Permanent link to this article: http://gulf.ifas.ufl.edu/newsletters/2016/12/06/consider-a-native-evergreen-this-christmas/

Sustainable Gift-Giving

Sustainable Gift-Giving

I don’t know about you, but my kids have a lot of “stuff.” Legos on my son’s floor, stuffed animals surrounding my daughter’s room—it’s a lot to keep up with. Granted, they have never thrown away a Lego brick or stuffed animal, so they’re not contributing to the landfill (only my lack of sanity), and they have used these gifts for many years. When they outgrow them, we will donate their toys to another family or thrift shop. However, as a group, we Americans generate 25% more waste during the holidays (between Thanksgiving and New Year’s), the equivalent of about 1 million extra tons of garbage.

Music lessons are a gift that keeps on giving--and can result in a skill for a lifetime. Photo credit: Eric Stevenson

Music lessons are a gift that keeps on giving–and can result in a skill lasting a lifetime. Photo credit: Eric Stevenson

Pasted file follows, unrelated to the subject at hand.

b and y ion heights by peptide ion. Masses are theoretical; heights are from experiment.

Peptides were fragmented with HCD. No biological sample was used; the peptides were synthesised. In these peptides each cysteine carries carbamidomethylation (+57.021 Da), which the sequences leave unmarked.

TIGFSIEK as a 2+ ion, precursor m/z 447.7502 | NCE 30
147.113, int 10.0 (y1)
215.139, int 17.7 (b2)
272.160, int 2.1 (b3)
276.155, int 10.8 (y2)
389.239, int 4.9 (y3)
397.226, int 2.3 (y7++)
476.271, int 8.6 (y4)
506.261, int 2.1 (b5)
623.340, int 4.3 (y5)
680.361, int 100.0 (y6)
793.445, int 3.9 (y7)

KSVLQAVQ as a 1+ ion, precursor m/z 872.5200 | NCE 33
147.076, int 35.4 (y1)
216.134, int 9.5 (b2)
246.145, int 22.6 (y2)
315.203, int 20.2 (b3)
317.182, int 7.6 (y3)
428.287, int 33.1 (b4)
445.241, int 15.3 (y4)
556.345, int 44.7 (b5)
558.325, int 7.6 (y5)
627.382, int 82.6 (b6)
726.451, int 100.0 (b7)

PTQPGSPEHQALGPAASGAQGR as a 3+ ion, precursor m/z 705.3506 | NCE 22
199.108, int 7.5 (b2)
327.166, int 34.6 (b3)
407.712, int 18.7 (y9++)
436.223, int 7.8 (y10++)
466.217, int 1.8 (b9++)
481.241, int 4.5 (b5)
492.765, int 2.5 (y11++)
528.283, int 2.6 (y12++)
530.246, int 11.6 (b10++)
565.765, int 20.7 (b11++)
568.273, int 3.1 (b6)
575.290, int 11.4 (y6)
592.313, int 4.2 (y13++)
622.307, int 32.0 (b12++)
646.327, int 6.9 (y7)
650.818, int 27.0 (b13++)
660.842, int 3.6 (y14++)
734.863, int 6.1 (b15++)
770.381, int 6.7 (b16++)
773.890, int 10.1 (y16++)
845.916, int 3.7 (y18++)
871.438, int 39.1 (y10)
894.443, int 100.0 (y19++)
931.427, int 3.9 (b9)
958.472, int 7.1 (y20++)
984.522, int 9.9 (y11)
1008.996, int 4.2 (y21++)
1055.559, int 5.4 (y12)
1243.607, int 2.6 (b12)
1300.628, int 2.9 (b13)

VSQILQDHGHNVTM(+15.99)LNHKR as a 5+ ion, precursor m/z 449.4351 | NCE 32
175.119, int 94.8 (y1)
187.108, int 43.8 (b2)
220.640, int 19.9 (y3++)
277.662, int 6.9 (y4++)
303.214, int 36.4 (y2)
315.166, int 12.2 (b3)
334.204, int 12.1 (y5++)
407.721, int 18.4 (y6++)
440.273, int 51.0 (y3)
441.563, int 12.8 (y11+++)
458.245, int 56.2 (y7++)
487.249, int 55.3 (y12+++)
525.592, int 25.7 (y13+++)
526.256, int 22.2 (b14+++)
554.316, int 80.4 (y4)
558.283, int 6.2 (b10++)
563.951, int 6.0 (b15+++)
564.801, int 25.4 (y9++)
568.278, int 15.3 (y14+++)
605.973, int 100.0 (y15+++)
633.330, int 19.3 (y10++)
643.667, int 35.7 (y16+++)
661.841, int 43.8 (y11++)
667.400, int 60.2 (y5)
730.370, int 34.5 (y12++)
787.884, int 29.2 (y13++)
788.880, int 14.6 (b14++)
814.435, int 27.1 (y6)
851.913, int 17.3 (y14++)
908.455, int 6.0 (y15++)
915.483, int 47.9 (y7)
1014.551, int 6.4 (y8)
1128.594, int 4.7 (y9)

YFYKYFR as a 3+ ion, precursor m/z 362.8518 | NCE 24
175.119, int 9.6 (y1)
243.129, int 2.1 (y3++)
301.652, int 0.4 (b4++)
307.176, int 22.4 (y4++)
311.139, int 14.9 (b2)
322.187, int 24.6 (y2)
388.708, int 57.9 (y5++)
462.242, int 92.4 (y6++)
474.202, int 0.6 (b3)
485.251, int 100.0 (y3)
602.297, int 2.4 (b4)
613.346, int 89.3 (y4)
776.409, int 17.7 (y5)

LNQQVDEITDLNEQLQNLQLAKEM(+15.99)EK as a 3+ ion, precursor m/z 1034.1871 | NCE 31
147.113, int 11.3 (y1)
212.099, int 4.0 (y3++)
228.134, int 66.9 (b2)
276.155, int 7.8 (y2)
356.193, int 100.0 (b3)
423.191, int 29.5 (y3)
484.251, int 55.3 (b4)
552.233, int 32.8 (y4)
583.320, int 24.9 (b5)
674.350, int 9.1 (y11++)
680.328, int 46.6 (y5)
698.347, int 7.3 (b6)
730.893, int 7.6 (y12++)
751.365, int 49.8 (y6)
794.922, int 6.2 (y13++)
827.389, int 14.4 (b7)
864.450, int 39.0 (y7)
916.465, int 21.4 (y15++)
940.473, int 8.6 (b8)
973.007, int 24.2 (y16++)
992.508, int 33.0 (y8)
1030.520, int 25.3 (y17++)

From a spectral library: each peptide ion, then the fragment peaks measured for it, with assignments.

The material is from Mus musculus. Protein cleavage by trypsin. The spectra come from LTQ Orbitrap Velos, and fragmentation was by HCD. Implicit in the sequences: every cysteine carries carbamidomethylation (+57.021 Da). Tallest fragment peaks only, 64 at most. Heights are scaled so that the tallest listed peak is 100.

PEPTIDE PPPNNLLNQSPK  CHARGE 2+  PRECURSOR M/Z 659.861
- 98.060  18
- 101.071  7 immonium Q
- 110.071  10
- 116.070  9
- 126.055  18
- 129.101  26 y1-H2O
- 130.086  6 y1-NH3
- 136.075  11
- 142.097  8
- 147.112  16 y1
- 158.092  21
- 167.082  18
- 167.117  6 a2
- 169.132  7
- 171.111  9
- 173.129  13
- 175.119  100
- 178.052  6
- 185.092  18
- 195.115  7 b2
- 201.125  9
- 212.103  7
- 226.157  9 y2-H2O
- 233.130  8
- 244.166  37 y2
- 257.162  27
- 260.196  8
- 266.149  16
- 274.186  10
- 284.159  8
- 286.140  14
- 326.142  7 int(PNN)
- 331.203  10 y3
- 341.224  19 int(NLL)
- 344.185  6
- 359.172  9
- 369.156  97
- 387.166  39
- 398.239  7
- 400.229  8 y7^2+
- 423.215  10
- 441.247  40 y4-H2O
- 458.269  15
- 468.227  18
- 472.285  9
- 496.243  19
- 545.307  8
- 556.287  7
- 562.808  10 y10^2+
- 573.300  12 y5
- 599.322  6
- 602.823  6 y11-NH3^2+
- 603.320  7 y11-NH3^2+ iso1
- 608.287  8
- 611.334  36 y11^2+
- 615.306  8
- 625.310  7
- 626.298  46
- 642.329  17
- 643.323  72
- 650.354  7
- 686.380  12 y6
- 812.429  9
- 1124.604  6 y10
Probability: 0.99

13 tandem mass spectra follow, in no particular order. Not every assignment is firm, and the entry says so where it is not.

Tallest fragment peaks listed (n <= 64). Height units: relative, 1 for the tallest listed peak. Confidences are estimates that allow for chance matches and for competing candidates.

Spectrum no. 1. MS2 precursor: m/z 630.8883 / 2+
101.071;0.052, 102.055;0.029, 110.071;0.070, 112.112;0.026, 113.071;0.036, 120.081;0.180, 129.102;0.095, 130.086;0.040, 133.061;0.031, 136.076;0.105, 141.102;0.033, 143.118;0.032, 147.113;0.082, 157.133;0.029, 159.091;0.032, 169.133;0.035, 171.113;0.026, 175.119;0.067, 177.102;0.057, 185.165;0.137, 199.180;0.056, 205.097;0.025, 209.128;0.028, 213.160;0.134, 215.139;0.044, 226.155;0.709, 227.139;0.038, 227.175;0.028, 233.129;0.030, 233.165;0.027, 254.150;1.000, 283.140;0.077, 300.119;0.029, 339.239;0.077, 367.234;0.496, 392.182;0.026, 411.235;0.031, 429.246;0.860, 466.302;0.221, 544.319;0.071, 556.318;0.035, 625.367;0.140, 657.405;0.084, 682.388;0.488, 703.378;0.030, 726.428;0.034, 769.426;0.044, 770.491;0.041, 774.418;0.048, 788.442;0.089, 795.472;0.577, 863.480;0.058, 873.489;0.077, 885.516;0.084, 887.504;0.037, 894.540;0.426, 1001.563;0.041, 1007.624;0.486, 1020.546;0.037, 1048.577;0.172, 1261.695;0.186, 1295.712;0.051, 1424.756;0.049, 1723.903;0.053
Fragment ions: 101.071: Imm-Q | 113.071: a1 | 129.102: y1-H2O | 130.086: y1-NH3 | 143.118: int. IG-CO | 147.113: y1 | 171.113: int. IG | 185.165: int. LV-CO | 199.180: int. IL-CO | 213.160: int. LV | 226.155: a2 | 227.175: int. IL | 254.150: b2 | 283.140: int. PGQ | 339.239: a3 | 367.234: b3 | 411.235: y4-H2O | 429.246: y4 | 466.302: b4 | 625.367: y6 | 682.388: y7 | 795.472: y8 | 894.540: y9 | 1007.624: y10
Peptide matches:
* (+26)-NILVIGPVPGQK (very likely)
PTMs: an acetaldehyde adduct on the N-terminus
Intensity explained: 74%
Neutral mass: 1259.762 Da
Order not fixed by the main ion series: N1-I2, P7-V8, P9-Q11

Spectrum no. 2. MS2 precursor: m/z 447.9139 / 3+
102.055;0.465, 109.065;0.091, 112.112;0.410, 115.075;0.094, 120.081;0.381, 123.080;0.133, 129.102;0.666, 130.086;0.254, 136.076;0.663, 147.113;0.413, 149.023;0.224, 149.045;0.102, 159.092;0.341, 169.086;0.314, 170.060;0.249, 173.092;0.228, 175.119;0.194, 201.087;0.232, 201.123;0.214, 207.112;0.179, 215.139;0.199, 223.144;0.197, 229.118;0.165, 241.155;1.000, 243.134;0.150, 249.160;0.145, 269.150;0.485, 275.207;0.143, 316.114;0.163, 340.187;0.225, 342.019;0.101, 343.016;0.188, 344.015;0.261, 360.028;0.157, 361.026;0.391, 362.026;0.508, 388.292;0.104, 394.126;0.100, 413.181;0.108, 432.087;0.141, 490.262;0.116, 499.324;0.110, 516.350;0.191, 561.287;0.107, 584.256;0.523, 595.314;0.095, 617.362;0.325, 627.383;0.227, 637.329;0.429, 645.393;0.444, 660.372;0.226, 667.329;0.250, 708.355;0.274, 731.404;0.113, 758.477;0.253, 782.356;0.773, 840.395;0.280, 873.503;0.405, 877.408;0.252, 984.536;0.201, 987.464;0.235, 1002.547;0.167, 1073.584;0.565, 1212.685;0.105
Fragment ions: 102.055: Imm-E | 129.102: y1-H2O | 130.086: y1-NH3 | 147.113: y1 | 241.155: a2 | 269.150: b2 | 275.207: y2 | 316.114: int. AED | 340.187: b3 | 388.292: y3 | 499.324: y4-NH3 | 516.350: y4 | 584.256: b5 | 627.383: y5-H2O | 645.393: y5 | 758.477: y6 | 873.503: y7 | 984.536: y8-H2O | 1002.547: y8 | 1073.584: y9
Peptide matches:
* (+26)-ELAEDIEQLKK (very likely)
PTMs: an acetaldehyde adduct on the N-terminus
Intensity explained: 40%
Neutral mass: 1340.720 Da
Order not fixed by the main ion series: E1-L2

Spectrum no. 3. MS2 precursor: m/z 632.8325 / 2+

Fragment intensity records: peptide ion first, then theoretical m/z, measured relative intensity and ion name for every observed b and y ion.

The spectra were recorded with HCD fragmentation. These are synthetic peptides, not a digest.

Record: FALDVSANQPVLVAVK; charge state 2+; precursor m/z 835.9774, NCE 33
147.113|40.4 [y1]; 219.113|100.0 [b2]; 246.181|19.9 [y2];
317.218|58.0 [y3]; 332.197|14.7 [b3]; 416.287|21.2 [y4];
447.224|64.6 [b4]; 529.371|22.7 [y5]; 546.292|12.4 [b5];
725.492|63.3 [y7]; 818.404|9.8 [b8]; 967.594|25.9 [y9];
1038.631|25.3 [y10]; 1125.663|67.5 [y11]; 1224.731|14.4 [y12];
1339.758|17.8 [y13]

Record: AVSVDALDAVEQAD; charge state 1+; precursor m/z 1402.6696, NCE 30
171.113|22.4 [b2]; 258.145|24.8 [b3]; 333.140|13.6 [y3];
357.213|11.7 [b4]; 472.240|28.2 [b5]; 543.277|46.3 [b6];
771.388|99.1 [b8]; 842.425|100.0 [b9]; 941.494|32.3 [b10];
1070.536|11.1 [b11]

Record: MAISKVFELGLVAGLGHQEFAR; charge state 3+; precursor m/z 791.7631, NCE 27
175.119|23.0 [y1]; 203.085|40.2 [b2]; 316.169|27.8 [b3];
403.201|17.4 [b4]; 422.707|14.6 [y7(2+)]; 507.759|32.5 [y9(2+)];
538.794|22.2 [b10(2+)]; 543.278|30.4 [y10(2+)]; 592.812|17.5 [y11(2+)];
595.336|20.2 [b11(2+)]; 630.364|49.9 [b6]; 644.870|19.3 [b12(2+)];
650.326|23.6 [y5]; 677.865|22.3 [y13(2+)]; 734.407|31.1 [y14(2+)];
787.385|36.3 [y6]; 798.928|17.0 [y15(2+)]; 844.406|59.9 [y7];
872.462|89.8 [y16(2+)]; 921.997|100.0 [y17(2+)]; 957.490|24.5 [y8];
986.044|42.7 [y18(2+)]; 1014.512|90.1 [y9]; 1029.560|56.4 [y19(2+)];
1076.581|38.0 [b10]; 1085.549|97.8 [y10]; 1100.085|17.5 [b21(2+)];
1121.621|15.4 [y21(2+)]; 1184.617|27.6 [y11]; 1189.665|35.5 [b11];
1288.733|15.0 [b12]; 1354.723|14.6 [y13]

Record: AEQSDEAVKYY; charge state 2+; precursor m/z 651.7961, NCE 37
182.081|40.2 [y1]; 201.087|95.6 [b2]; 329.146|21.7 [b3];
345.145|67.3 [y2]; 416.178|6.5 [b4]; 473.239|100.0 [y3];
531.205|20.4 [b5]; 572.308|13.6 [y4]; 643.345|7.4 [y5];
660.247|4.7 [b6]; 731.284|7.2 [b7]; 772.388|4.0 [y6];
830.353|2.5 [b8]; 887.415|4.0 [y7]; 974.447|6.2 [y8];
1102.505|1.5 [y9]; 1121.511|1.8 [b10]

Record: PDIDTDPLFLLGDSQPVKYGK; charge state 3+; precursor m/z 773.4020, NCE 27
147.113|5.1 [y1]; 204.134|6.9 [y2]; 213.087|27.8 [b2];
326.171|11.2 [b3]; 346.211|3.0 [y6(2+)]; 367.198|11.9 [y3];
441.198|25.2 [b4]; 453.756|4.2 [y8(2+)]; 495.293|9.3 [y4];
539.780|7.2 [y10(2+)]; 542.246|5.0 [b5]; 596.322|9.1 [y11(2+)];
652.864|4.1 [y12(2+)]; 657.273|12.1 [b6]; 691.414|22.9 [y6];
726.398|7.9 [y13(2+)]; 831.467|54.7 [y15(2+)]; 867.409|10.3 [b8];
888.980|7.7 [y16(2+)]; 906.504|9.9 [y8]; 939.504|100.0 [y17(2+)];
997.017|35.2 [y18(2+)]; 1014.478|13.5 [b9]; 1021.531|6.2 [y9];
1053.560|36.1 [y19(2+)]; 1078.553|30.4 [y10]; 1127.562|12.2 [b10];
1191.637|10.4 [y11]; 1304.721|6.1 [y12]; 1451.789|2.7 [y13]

As I, and my children, have gotten older, it’s been more important to me to give the gift of experiences, or at least something that they can use for a long time. Tickets to a concert or sports event, music lessons, or a trip to someplace new will result in lifelong memories and skills without the packaging waste or clutter in the house.

Passing on an antique piece of jewelry or their grandfather’s tool set can be inexpensive for you but priceless for the recipient. Last year my kids’ great-aunt gifted them with honeybees for a family from Heifer International, and it was an amazing opportunity to discuss selfless giving and the needs of others. Many folks would love to receive a donation in their name to their favorite charity as a gift.